19 HTML5 Advantages and Disadvantages

HTML5 is the fifth new revision of the hypertext markup language, which is the code which is used to describe webpages. It contains three elements: the HTML code, which offers structure; Cascading Style Sheets (CSS), which provides the presentation elements; and JavaScript, which allows the website to operate.

The goal of HTML5 is to deliver just about everything you’d ever want to do with a website without the requirement of additional plugins for the browser. It allows for the inclusion of apps, animation, movies, and music. Most browsers include support for HTML5 already, though different browsers may support different things.

If you’re thinking about website creation, then HTML5 is a language that you’re probably going to use anyway. Here are the advantages and disadvantages you will be facing if you follow through with that decision.

List of the Advantages of HTML5

1. HTML5 isn’t a proprietary code.

You are not required to pay royalties if you decide to use HTML5 for your website. It’s cross-platform, which means you can use it on virtually any device. It works the same whether you access a website through a desktop, a laptop, a smartphone, or even your television. As long as the browser you are using supports HTML5, then there is a good chance that it will work as it should.

2. It provides audio and video support.

Through the use of the CANVAAS element, you are able to run a lot of different components through your website that used to require an embedded application or installed software on the user side. That means HTML5 allows you to generate dynamic graphics, incorporate online games, and use interactive video. There are even offline games and video that are now possible thanks to what HTML5 provides.

3. The coding with HTML5 is clear and consistent.

If you grew up in the 1990s and learned coding then, you will appreciate the cleanliness of HTML5’s coding profile. It is simple, straight-forward, and very easy to read. You can quickly separate the content from the style, making it easier to compose code that is descriptive and clear. It doesn’t take long for new coders to learn the language either with this structure, which means anyone with a passion in this area can follow it.

4. There is more consistency with websites because of HTML5.

You’ll still find various iterations of the different HTML versions sprinkled throughout the internet. As more websites come over to HTML5, however, you’ll see from a user standpoint that there is much more consistency with the internet experience from the user perspective. Many websites are even using similar code to accomplish very different goals, which quickens the loading experience without duplicating it for users. This also makes it much easier for developers to understand one another from a structural standpoint.

5. There are more page layout elements available for your content.

If you’ve grown familiar with the older versions of HTML, then you know what your options are already: Div, Heading, Paragraph, and Span. With HTML5, you’ve got a lot of elements to play around with when designing your page layouts. Headers, footers, areas, and sections are all available to you. That makes it possible to develop a page with representative mark-ups that guide users through the purpose of the content they are encountering.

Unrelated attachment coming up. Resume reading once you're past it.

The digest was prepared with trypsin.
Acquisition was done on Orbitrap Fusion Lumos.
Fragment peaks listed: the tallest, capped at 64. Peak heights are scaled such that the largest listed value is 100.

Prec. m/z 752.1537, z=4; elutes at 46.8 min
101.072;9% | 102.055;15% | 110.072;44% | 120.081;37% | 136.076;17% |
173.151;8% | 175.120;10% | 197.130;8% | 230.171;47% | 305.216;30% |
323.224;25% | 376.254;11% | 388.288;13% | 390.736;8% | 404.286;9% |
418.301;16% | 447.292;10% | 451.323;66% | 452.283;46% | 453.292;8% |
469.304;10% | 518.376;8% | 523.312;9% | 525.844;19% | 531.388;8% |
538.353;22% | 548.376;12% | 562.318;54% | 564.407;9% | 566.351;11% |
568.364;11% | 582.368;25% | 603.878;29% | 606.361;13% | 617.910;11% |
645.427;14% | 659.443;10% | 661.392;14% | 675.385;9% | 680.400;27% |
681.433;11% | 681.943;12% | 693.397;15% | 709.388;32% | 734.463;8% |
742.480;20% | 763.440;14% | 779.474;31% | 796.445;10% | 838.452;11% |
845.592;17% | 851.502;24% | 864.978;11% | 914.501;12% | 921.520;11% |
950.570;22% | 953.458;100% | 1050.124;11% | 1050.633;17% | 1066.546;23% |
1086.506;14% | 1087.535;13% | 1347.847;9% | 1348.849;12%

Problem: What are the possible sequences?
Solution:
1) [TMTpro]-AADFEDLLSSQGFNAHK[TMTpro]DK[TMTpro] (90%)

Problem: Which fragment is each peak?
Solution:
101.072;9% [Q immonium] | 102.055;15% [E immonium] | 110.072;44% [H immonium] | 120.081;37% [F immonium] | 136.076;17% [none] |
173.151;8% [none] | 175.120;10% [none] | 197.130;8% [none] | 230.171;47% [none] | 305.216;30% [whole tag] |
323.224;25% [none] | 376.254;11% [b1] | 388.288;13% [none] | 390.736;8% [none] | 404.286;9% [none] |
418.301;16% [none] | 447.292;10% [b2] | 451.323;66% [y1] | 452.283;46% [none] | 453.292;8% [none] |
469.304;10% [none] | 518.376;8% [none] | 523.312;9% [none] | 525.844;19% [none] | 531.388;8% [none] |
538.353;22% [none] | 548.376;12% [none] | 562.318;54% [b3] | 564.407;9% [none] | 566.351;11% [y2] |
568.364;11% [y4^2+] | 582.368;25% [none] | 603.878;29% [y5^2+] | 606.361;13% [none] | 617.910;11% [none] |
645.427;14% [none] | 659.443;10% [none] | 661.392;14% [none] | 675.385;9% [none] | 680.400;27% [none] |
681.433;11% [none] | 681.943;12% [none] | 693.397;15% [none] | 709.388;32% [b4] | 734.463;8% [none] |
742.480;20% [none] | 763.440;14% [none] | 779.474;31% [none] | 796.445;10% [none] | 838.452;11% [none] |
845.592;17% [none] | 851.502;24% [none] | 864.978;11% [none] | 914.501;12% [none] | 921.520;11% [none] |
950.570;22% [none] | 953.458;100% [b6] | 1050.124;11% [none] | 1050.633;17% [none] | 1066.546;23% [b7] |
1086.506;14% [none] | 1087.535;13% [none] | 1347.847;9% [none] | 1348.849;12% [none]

6. It offers search engine optimization benefits.

As late as 2010, it was possible to generate some solid organic results from search engines by stuffing a ton of keywords into your content. If you assigned the right design elements to distinguish yourself from the competition, you could almost guarantee a top ranking for clicks. Today’s SEO is more about value than anything else, which HTML5 complements nicely. Because you can construct semantically with this version, you’re able to maintain your coding with higher levels of reliability. That means real content, not repetitive content, pushes you higher in the rankings, creating the potential for higher conversions.

7. HTML5 requires less maintenance than other options.

HTML5 utilizes an open-source programming language that is almost universally known. That means you can find the support you need for troubleshooting online on your own. It also means that you’ll be going through fewer maintenance issues over time because updates to the coding can be updated in real-time. If you have an app that is live on the app store, you don’t need to resubmit your product. Just update the code and it will populate itself to those who are using your product.

8. The storage options with HTML5 are more reliable.

With HTML5, you have the ability to store user-side data temporarily within a SQL database. That moves you away from the need to incorporate cookies, which is a definite advantage thanks to changes in privacy laws in Europe. You’ll also find that many users prefer being able to use a website that offers an offline application cache, since they can reload previous websites they have visited – even if they happen to be offline at that time.

9. It eliminates the need for multiple developments.

From a business perspective, HTML5 is all about saving you time and money. Because it is able to be deployed across multiple platforms, you are no longer forced into a world where multiple code variations are required to make your business available to customers. You can develop once, using the same code, while being able to approach multiple markets. That means your lifetime costs for development can be much less compared to how previous structures were implemented.

10. All compatible browsers collect and use data.